First World War slang words we still use today
In Soldiers’ Songs and Slang of the Great War, Pegler reveals how common words and phrases such as ‘bumf’ and ‘having a chat’ originated in the trenches. Drawing on his interviews with a number of First World War veterans conducted in the 1980s, he recalls how the men were overwhelmingly positive about their experiences – they made friends for life, and the camaraderie they shared was something that many never experienced again.
Here, writing for History Extra, Pegler details 10 words and phrases circulated during the war that still remain in use today: In 1914–18, however, for the first time in Britain’s history, huge numbers of men from every conceivable walk of life had been put together in a huge citizen army, and as a result they developed their own language. But whereas in the past this slang had mostly remained within the ranks of the armed forces, during the First World War much of it was transferred by the soldiers from the western front to the home front.
The songs and slang used by these men became not only popular, but almost fashionable in wartime England, and much of this has remained with us to this day. Here are 10 examples that might surprise you.
1 ‘Having a chat’
A commonplace expression today that owes its origin to that most pernicious of insects, the louse. Body lice were endemic in the trenches, and they inhabited the seams and pleats of clothing where they bred in huge numbers, causing skin rashes and itching.
The now almost universal word for a bottle of wine. The British soldier has traditionally failed since time immemorial to master the pronunciation of even the simplest foreign words, and it is merely a corruption of the French ‘vin blanc’.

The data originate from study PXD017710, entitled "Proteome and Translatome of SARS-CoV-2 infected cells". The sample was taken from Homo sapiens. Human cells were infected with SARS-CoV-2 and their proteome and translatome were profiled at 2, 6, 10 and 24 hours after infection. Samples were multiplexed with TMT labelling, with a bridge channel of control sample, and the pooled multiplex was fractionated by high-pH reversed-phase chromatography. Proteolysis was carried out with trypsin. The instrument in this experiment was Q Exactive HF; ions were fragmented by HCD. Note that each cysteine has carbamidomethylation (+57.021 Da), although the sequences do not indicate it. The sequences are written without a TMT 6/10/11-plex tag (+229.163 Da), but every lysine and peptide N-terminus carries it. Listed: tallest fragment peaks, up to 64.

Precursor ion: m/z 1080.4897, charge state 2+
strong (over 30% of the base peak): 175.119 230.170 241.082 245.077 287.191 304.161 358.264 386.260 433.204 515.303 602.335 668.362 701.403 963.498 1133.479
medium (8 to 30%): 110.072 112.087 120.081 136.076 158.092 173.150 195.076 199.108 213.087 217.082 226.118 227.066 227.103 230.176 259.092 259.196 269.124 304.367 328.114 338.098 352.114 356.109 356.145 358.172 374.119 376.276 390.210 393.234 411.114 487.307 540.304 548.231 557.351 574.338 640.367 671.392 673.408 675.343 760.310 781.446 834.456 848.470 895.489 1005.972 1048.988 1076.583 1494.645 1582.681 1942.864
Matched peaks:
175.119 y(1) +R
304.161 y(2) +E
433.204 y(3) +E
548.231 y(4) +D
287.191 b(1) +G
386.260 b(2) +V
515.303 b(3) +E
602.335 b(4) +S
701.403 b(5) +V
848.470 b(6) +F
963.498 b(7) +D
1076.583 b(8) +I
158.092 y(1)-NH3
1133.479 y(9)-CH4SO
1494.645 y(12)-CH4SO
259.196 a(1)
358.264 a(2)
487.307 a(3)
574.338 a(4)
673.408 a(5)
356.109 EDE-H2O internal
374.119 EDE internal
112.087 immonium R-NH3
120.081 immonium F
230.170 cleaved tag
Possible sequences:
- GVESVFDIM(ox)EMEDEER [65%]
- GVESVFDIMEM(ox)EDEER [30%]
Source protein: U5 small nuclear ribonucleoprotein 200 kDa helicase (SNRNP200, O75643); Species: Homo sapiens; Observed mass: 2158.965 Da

Prior to the war some small defensive military fortifications had been constructed, generally referred to as blockhouses. Mostly these were made of heavy timber – many were constructed during the Boer War.
The origin of this now very British word is shrouded in mystery. It may have come from the Arabic ‘beladi’, meaning ‘my own country’, or the Hindi word ‘bilaik’, referring to a foreign place or country. For the Tommies, it meant only one thing: home.
The first modern armoured fighting vehicles were produced in great secrecy by Fosters of Lincoln.
A superstition that it was bad luck to light a third cigarette from the same match. This was actually based on sound experience: it took a German sniper about five seconds at night to see, aim and fire at a light source, and a flaring match was clearly visible on a dark night from well over 500 yards. Five seconds was also about the time it took for the third man to light up.
The first modern armoured fighting vehicles were produced in great secrecy by Fosters of Lincoln. To prevent any hint of their purpose being discovered by German spies, workers were told they were mobile water tanks. Some were even clearly marked in Cyrillic ‘Water tanks for Russia’. The ruse certainly worked, because their first use on the Somme on 15 September 1916 was a complete surprise to the Germans.
Prior to the First World War, armies had employed specialist marksmen known as ‘sharpshooters’, but when war broke out the Germans fielded thousands of highly trained riflemen, usually equipped with telescopic-sighted rifles. British officers referred to them as ‘snipers’, which harked back to the army in India in the late 18th century when officers would go bird hunting in the hills – the tiny Snipe being one of the hardest of targets to hit.
8 ‘Over the top’
An example of an expression that has seen a resurgence, although now with a very different meaning. Originally it referred to the physical act of launching an attack by climbing over the sandbag parapet in front of a trench – literally by going over the top. It thus became synonymous with setting off on any highly dangerous venture, usually with a slim chance of survival.
Often used today as a reference to the annoying, and all-but-worthless small change that accumulates in one’s pockets or purse. It is possibly the most incorrectly used word from the war, as it is invariably misapplied to describe the lethal flying splinters from high-explosive shells.
Printed paper that is produced in huge quantities for no discernable reason, and apparently has no information value. The junk mail we all receive on a daily basis is a prime example.
It is derived from the army term ‘bum-fodder’ – paper that has only one possible practical use. It is originally from prewar schoolboy slang then appropriated by the soldiers to refer to excessive paperwork. It generally referred to the endless streams of army orders that were issued from headquarters.